Just when we thought the world has broken free of the murderous hold on terrorists, we were shocked into reality last Sunday, Easter Sunday, the holiest day in the Christian calendar, as nine Sri Lankan terrorists unleashed unprecedented carnage on innocent Christians worshipping in three churches, and spilled the blood of tourists in three hotels. They killed 359 souls, men, women and children and wounded more than 500. We vehemently condemn those acts and call on all men of goodwill everywhere in the world to do the same.
There have been overt insinuations that these murders were perpetrated as a reprisal to the Christchurch massacre in two mosques in Australia five weeks ago. Whether this is true or not, the carnage in Sri Lanka appears like a dastardly act. The carnage in Sri Lanka is clearly the next most destructive terrorist attack in the world since September 11, 2001. It is clearly a reminder that the struggle against terrorism must continue and, indeed, there is an urgent need for a renewed commitment by world leaders. The signs of complacency could be seen all over Sri Lanka last week. Repeated and explicit warnings by India and elsewhere were ignored and treated with levity, almost worse than what happened in the United States among competing agencies. But it has now been confirmed that petty squabbles, personality clashes and envies ought to have no place in the security system of any country. As was revealed last week, warnings were also sent to government officials concerning a certain cleric who eventually radicalised the misguided young men. But the warnings about the cleric were equally ignored and, in the end, 359 had to die.
The President and Prime Minister of Sri Lanka, Maithripala Sirisena and Ranil Wickcremesinghe, were expressing how sorry they were about the dereliction of duty of their security officials in sharing information which would have averted the catastrophe. But apologies are of little use after the fact on issues like this, for instance, how does an apology console one of the victims who lost his two daughters and many tragedies like that. Even the dismissal of the Sri Lankan police chief and defence minister does not even begin to atone for this monstrous disaster. The moral is: do not ignore any lead, or warning, no matter how tenuous.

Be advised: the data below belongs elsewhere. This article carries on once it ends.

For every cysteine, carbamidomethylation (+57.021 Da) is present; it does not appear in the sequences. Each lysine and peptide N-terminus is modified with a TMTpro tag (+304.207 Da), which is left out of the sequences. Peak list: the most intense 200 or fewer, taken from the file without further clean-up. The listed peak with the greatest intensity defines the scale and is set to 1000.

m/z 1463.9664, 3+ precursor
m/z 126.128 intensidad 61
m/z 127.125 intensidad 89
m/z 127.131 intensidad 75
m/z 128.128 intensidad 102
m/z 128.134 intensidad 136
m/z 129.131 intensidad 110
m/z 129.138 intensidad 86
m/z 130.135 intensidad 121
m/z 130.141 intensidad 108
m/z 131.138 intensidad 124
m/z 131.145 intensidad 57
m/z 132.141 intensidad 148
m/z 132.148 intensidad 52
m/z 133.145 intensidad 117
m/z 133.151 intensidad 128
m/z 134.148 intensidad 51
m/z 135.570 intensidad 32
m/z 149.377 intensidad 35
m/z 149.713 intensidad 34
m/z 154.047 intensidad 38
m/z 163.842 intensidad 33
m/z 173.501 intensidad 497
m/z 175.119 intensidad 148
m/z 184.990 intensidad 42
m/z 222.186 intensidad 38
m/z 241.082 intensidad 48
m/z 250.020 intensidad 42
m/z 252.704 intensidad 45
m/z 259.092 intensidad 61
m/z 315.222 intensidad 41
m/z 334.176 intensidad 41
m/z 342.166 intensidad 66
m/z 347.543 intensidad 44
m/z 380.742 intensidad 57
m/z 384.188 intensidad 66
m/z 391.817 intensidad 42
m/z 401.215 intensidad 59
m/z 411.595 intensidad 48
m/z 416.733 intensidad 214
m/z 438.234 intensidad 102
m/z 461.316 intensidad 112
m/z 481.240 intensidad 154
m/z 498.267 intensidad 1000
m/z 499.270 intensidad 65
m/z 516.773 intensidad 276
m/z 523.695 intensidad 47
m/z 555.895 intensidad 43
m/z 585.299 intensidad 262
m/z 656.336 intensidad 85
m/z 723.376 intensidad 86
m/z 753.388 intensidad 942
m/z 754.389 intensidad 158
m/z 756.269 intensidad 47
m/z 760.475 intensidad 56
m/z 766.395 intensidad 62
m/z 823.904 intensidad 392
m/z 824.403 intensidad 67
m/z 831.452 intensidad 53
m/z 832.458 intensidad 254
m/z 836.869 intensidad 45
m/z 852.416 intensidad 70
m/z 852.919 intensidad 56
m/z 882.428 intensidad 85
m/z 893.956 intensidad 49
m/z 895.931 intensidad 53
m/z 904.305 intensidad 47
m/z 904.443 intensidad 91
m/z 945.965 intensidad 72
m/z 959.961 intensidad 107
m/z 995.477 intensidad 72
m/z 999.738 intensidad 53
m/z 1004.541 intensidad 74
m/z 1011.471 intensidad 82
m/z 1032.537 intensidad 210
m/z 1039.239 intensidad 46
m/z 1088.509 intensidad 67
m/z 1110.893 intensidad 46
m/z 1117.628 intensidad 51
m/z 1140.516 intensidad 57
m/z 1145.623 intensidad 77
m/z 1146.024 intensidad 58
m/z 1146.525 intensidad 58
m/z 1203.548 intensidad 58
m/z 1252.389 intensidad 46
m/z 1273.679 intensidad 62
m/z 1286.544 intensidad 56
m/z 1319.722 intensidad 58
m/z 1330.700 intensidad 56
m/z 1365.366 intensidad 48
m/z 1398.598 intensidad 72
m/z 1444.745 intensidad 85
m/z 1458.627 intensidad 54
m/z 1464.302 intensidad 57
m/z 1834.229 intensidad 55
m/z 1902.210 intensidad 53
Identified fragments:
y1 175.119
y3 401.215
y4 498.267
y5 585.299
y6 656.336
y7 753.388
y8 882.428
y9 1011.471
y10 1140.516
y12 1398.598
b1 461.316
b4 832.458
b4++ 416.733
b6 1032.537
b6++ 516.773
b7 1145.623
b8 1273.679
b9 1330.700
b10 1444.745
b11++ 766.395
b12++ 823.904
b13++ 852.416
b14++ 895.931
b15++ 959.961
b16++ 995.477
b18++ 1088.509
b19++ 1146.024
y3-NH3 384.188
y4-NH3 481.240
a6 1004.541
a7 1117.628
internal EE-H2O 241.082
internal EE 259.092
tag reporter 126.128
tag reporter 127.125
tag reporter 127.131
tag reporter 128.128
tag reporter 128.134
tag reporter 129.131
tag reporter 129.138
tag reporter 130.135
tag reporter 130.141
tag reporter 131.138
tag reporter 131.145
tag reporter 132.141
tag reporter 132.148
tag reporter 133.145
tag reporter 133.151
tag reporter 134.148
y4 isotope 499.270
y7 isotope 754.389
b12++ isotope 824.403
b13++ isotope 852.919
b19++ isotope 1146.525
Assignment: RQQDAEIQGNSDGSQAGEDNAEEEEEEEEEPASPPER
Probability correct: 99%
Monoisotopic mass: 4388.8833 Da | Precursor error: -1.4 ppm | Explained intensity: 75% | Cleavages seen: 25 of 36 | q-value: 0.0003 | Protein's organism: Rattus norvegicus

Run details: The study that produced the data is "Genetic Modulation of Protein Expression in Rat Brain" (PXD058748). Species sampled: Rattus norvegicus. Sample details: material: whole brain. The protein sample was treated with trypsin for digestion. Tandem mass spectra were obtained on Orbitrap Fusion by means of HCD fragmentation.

Even more disturbing is the profile of the terrorists themselves, as outlined by the Sri Lankan deputy minister of defence who revealed the fact that the terrorists were, contrary to popular stereotypes, educated middleclass citizens, with university degrees, some even had second degrees, which proves that the struggle against the terrorists must be waged at both the intellectual and tactical levels.
But massacres like last week’s are clearly threats to international peace and security and must rouse the United Nations (UN) Secretary-General, Antonio Guterres, to place the issue in the UN’s agenda at both the Security Council and the General Assembly. It is obvious that terrorism cannot be truly overcome without a truly global action. Peace remains the most vital element for global wellbeing and prosperity. The killings must be stopped at all costs. The world cannot pretend to be moving in the right direction when innocent people could be butchered for no reason other than their religion.
Respect for the religious beliefs of every individual has long been accepted universally, and religious freedom is a key to the fundamental freedoms which must be protected under all circumstances. Ultimately, every religion would be judged by its contributions to the wellbeing of the human race. Spilling innocent blood, while it may terrorise a population and disgust humanity, cannot win a human argument. This is what the mindless killers of Sri Lanka failed to understand.